In addition to his historical writing, Henry Adams produced two novels, Democracy (1880) and Esther (1884). Like his wife Clover, the widowed Madeline Lee in Democracy, arrives in Washington, D.C. after a life of philanthropy. She organized a salon like Mrs. Adams. Writting under the name of Francis Snow Compton, he portrayed his wife again in Esther. He finished the book just before Clover’s death. Instead of the political corruption of Democracy, the novel concerns religion and its clash with science.
Clover took her own life by swallowing photographic chemicals on December 6, 1885, a few months after her father died. Her family sent for Unitarian minister Edward Hall, and she was interred in Rock Creek cemetery. There may have been a hereditary basis for her death. Even by the standards of upper class society her family was inbred. Her aunt died by her own hand. Her brother and sisters all attempted suicide.
They had planned to go to Japan together after the first half of his monumental history of the Jefferson and Madison years was finished. As a tribute to her memory, he made the trip with his friend, artist John LaFarge as his traveling companion. Before leaving, he chose Augustus Saint-Gaudens, whose work Clover appreciated, to create an enigmatic memorial bronze sculpture in Rock Creek Cemetery where she was buried.
He went to the Polynesian islands in 1890, and in Samoa, he met Robert Louis Stevenson who sent him to Tahiti with an introduction to the pretender to the leadership of the Teva clan, Tati Salman. They adopted Adams and John Lafarge into their clan, which also had ethnic Jewish members. Adams recorded the memoirs and genealogy of Tati’s sister, the divorced former Tahitian Queen. Proceeding on toward Europe, Adams and LaFarge stopped in Ceylon, now Sri Lanka, where under a descendant of Buddha’s Bo Tree, Adams meditated for a half hour. Skeptically he said he left “without attaining Buddhaship.” Like other Bostonians and their contemporary Unitarian counterparts, however, he felt the lure of the East.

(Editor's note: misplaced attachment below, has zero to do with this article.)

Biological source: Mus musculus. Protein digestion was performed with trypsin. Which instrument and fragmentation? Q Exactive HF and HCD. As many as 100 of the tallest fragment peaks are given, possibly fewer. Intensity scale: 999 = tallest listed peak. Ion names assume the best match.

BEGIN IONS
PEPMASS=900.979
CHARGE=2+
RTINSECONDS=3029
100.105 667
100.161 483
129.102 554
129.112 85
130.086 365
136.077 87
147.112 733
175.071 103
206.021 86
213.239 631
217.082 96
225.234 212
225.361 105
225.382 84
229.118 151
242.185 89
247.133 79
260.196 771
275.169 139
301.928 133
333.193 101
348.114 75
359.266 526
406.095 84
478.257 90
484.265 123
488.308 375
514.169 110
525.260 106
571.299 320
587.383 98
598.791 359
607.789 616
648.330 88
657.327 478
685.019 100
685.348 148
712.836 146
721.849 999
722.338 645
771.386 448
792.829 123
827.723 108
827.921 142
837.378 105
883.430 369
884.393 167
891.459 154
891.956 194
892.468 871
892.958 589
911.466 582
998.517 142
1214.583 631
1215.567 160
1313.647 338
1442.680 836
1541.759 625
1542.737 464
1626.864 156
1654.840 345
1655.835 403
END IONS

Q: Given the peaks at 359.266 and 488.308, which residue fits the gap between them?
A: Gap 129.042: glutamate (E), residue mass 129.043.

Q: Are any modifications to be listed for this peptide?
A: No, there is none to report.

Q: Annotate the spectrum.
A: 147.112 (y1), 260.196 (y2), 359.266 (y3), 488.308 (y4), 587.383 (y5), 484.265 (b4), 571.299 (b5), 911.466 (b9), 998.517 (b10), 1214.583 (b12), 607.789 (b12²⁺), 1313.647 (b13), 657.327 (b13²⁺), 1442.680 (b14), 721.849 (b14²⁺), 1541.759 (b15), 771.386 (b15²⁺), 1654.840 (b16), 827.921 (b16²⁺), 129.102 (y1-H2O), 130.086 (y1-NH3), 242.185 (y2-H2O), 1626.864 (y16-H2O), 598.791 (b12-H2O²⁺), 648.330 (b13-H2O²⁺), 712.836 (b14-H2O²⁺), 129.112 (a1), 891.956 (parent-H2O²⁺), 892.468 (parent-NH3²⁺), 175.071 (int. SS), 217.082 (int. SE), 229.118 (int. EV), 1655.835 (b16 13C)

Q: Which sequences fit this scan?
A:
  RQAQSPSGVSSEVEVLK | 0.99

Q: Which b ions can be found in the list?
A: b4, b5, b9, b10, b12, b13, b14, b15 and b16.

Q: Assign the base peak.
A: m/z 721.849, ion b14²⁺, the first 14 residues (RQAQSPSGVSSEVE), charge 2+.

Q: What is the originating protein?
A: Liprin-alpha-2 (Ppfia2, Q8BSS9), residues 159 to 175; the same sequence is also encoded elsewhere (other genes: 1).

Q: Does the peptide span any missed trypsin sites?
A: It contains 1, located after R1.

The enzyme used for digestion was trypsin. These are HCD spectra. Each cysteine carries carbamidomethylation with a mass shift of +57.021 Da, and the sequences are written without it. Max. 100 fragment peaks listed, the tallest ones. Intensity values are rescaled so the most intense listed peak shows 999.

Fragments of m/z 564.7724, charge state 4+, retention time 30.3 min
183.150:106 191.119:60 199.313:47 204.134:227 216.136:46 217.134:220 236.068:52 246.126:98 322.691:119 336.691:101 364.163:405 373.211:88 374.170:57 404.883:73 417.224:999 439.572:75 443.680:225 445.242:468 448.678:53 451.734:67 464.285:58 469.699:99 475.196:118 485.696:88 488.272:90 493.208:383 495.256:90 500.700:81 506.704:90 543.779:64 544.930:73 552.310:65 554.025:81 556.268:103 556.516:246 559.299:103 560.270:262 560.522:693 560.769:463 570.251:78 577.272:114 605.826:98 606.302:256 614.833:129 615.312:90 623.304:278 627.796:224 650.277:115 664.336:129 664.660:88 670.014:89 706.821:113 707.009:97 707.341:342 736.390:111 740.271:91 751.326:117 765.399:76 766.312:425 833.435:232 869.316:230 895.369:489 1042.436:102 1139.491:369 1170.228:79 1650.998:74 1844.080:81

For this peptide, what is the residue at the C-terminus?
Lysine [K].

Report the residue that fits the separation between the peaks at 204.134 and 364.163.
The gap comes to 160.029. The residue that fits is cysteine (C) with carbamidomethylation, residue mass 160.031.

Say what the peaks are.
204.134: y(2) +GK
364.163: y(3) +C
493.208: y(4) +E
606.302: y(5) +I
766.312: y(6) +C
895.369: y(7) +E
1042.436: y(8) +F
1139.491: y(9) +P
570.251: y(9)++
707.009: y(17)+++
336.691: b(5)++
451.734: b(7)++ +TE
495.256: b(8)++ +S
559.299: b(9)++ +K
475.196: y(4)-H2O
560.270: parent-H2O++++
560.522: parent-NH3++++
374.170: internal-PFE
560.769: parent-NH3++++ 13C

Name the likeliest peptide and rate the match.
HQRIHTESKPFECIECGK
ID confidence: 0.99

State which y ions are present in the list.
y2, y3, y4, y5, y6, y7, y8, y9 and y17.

Even with much traveling, Adams finished his South Sea Memoirs of Marau Taaroa, Last Queen of Tahiti (1893). It documented Imperialist damage to native people. He did not include this period in his Education of Henry Adams. The American Historical Association chose him president in absentia at their 1894 meeting, the same meeting where Frederick Jackson Turner read his famous paper on the frontier theory.
Following the financial catastrophe of 1893 Adams had to help straighten out family affairs. He entered into dark speculations with his brother Brooks Adams about the Dreyfus affair and other international plots. In a limited number of his very private letters he made the word “Jew” synonymous with bankers and captialists. He echoed British and American populist rhetoric. Earlier as a historian, however, he had thought Jews were slighted. The historians’s sister Louisa had married Charles Kuhn, a Jew, and they got on well together. During their marriage, the Adamses had Jewish friends. In his youth, Adams tried to use his connections to help an American Jewish family who were badly treated in their native Germany. He even imitated Disraeli’s political novels. Also in the 1890’s, he sympathized with secular Jews including Elsie de Wolfe, his “niece in wish.” He also became good friends with Bernard Berenson, the art critic. He characterized Edouard Drumont’s views as “anti-semitic ravings.” He finally said that he was undecided about the Dreyfus case. While deeply worried about the threat to France from the Dreyfus scandal, he genuinely desired justice. He also backed away from his conspiratorial theories after a good deal of research. He remained, however, anti-capitalist. His greatest fury was reserved for French anti-Semites and he was prepared to join the anarchists in their attack on them. During the same time, he feared tropical people would overwhelm the northern hemisphere, although he had written sympathetically about the Tahitians and championed the cause of Cuba. He did not discuss this period in his Education of Henry Adams. He was a complex human being. Privately, and in a limited way he had used very, injudicious language.